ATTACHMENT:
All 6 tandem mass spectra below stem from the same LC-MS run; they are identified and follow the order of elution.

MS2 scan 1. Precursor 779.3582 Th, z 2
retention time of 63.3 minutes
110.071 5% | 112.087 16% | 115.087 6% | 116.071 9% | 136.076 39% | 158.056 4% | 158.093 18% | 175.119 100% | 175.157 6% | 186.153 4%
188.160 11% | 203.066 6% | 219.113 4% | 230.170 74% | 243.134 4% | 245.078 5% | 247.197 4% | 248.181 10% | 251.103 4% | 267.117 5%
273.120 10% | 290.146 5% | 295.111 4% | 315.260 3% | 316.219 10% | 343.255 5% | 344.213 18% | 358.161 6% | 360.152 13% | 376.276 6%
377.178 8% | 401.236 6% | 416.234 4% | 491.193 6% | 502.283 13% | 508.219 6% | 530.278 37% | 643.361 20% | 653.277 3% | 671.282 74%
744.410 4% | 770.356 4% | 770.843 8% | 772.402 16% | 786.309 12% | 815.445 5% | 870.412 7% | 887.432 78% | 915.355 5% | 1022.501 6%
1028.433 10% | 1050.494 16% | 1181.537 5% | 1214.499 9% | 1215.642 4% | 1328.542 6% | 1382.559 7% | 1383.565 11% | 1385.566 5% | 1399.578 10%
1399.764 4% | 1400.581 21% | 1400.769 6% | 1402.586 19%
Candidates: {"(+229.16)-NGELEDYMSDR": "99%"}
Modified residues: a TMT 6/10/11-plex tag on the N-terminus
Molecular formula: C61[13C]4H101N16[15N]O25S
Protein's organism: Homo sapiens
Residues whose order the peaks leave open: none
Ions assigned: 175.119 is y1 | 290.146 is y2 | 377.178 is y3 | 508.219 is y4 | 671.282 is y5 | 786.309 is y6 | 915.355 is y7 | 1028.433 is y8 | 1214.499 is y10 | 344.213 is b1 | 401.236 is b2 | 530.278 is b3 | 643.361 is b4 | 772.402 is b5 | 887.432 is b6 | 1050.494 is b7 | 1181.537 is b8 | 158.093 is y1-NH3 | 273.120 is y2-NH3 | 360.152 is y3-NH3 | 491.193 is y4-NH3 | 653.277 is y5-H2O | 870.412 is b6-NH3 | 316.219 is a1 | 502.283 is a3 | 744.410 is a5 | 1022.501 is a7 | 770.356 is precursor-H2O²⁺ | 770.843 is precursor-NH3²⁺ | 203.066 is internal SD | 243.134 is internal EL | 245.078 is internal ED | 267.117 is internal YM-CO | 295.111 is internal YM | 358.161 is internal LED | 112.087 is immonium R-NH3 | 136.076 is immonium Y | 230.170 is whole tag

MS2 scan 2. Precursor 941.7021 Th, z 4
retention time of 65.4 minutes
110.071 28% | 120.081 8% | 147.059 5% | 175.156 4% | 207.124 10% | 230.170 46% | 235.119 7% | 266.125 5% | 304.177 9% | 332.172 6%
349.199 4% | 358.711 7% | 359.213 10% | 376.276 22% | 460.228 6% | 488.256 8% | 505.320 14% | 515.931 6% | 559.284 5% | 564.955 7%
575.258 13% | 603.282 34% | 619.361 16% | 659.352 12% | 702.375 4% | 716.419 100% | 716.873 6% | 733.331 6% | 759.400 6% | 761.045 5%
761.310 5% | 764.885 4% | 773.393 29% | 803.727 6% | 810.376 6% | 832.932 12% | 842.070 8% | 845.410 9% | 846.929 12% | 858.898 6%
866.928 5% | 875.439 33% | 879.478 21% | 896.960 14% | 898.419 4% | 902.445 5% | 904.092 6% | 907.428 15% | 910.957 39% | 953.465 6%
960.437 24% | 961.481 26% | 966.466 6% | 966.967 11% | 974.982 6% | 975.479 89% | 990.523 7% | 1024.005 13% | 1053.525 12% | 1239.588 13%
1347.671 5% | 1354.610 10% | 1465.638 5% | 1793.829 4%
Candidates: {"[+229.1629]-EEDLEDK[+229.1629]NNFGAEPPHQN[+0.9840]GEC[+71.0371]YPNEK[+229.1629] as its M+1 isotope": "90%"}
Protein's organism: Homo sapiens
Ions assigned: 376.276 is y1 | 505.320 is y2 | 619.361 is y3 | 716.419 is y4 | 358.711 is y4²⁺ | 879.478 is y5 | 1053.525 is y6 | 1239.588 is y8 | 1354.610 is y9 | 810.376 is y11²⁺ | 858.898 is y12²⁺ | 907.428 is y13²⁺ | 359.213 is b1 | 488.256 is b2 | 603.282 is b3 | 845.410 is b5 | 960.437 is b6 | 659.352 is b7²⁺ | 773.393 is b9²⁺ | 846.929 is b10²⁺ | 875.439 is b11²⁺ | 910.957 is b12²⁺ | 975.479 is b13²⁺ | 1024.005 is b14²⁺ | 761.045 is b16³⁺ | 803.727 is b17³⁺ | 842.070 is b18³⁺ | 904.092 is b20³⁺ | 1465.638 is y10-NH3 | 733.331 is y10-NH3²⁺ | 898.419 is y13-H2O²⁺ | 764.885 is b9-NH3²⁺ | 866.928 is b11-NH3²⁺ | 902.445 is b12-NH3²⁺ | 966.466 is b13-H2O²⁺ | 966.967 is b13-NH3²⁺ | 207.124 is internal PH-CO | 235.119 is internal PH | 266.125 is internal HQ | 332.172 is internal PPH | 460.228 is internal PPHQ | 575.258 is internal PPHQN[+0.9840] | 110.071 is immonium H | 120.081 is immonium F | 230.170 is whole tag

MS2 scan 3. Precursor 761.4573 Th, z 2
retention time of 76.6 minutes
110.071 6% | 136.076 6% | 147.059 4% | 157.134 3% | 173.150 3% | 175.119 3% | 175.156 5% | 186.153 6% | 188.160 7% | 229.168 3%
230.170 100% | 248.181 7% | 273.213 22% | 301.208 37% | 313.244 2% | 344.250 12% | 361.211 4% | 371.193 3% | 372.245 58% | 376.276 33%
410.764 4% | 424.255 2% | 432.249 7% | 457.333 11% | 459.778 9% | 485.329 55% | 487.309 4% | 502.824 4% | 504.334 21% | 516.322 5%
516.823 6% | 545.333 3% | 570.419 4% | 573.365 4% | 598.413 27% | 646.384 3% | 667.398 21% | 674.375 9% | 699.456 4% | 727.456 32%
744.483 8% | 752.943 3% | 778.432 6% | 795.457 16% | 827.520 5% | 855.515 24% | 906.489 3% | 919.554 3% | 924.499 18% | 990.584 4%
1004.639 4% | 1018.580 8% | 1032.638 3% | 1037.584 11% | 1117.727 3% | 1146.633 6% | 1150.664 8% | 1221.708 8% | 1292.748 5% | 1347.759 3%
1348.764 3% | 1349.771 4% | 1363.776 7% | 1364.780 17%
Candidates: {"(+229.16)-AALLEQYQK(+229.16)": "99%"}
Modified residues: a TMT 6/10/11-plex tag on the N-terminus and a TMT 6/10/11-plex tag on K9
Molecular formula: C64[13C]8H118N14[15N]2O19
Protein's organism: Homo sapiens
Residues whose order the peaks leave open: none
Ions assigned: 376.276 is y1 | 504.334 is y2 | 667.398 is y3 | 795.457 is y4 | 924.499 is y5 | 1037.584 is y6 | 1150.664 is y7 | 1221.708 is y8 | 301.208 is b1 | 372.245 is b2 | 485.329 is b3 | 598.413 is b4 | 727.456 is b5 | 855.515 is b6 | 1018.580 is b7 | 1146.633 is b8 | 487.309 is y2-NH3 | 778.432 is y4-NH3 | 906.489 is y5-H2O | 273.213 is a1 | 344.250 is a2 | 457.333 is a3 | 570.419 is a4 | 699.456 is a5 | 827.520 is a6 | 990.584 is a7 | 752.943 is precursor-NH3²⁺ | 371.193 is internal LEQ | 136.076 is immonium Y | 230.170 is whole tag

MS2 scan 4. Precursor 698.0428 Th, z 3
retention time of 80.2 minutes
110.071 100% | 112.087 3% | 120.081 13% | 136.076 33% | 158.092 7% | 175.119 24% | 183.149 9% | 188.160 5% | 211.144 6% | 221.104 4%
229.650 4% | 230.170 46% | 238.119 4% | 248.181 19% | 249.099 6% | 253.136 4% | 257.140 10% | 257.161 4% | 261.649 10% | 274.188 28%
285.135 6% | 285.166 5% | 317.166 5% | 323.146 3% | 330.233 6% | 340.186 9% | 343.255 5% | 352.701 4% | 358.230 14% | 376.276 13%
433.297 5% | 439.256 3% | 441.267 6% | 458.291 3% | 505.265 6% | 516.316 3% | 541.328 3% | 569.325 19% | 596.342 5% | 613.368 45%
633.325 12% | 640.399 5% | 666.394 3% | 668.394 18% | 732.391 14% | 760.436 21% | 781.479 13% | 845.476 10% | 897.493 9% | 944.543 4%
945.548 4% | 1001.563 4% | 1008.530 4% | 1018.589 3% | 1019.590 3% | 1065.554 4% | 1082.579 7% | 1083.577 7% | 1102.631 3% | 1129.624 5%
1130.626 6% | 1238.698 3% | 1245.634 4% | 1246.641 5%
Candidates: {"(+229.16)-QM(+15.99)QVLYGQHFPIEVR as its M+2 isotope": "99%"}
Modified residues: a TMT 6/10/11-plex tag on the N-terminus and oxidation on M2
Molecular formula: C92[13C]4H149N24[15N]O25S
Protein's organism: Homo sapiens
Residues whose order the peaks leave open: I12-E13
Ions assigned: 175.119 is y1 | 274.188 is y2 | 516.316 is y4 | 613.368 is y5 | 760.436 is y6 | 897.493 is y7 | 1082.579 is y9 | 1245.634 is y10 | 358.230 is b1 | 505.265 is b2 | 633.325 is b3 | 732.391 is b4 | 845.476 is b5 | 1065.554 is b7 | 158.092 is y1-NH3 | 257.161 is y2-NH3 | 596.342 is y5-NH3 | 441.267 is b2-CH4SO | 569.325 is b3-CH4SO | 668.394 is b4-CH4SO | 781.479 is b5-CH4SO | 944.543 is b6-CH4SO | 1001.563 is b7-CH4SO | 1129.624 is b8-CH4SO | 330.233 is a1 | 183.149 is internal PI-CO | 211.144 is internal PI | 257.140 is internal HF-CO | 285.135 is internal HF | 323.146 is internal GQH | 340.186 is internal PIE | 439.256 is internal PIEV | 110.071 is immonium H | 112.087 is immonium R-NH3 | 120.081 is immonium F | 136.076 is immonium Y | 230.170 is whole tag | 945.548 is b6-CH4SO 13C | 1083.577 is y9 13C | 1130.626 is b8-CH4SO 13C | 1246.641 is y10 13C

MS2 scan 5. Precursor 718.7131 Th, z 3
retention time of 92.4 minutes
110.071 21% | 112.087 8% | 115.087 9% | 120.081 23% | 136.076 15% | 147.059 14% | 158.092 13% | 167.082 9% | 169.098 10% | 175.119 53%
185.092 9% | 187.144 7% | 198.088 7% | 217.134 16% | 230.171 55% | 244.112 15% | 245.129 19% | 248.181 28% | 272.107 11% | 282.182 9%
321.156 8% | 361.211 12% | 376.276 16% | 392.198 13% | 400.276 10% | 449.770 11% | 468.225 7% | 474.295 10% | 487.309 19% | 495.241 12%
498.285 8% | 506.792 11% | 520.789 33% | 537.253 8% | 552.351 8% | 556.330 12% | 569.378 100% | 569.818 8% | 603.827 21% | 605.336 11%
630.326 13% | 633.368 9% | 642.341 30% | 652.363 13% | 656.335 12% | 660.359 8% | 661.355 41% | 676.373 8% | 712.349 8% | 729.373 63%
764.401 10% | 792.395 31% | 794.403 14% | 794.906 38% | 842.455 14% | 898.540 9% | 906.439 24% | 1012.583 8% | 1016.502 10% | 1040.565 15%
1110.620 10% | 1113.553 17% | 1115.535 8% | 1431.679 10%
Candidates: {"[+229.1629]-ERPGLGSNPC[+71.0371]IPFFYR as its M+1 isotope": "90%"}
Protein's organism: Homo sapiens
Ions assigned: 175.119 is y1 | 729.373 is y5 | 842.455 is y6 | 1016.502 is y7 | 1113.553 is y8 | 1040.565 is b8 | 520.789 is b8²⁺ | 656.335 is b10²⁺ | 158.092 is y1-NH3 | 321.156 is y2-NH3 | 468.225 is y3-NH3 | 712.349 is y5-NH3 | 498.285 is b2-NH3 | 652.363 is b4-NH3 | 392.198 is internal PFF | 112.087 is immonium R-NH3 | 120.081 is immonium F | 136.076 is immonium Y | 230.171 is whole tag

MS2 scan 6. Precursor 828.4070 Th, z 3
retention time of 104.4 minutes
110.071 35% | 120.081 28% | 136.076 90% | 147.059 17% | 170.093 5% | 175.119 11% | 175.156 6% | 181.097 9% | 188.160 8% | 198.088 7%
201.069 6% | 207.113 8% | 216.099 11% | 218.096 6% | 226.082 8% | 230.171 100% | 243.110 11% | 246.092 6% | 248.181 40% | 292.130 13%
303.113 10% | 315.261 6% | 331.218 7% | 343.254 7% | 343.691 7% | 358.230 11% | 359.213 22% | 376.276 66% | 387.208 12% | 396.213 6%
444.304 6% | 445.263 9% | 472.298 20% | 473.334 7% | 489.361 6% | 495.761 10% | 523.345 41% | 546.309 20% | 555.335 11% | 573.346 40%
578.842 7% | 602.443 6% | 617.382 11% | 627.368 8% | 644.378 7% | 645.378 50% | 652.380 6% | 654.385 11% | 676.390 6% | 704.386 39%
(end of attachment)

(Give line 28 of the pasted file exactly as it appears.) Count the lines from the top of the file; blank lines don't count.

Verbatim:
Ions assigned: 376.276 is y1 | 505.320 is y2 | 619.361 is y3 | 716.419 is y4 | 358.711 is y4²⁺ | 879.478 is y5 | 1053.525 is y6 | 1239.588 is y8 | 1354.610 is y9 | 810.376 is y11²⁺ | 858.898 is y12²⁺ | 907.428 is y13²⁺ | 359.213 is b1 | 488.256 is b2 | 603.282 is b3 | 845.410 is b5 | 960.437 is b6 | 659.352 is b7²⁺ | 773.393 is b9²⁺ | 846.929 is b10²⁺ | 875.439 is b11²⁺ | 910.957 is b12²⁺ | 975.479 is b13²⁺ | 1024.005 is b14²⁺ | 761.045 is b16³⁺ | 803.727 is b17³⁺ | 842.070 is b18³⁺ | 904.092 is b20³⁺ | 1465.638 is y10-NH3 | 733.331 is y10-NH3²⁺ | 898.419 is y13-H2O²⁺ | 764.885 is b9-NH3²⁺ | 866.928 is b11-NH3²⁺ | 902.445 is b12-NH3²⁺ | 966.466 is b13-H2O²⁺ | 966.967 is b13-NH3²⁺ | 207.124 is internal PH-CO | 235.119 is internal PH | 266.125 is internal HQ | 332.172 is internal PPH | 460.228 is internal PPHQ | 575.258 is internal PPHQN[+0.9840] | 110.071 is immonium H | 120.081 is immonium F | 230.170 is whole tag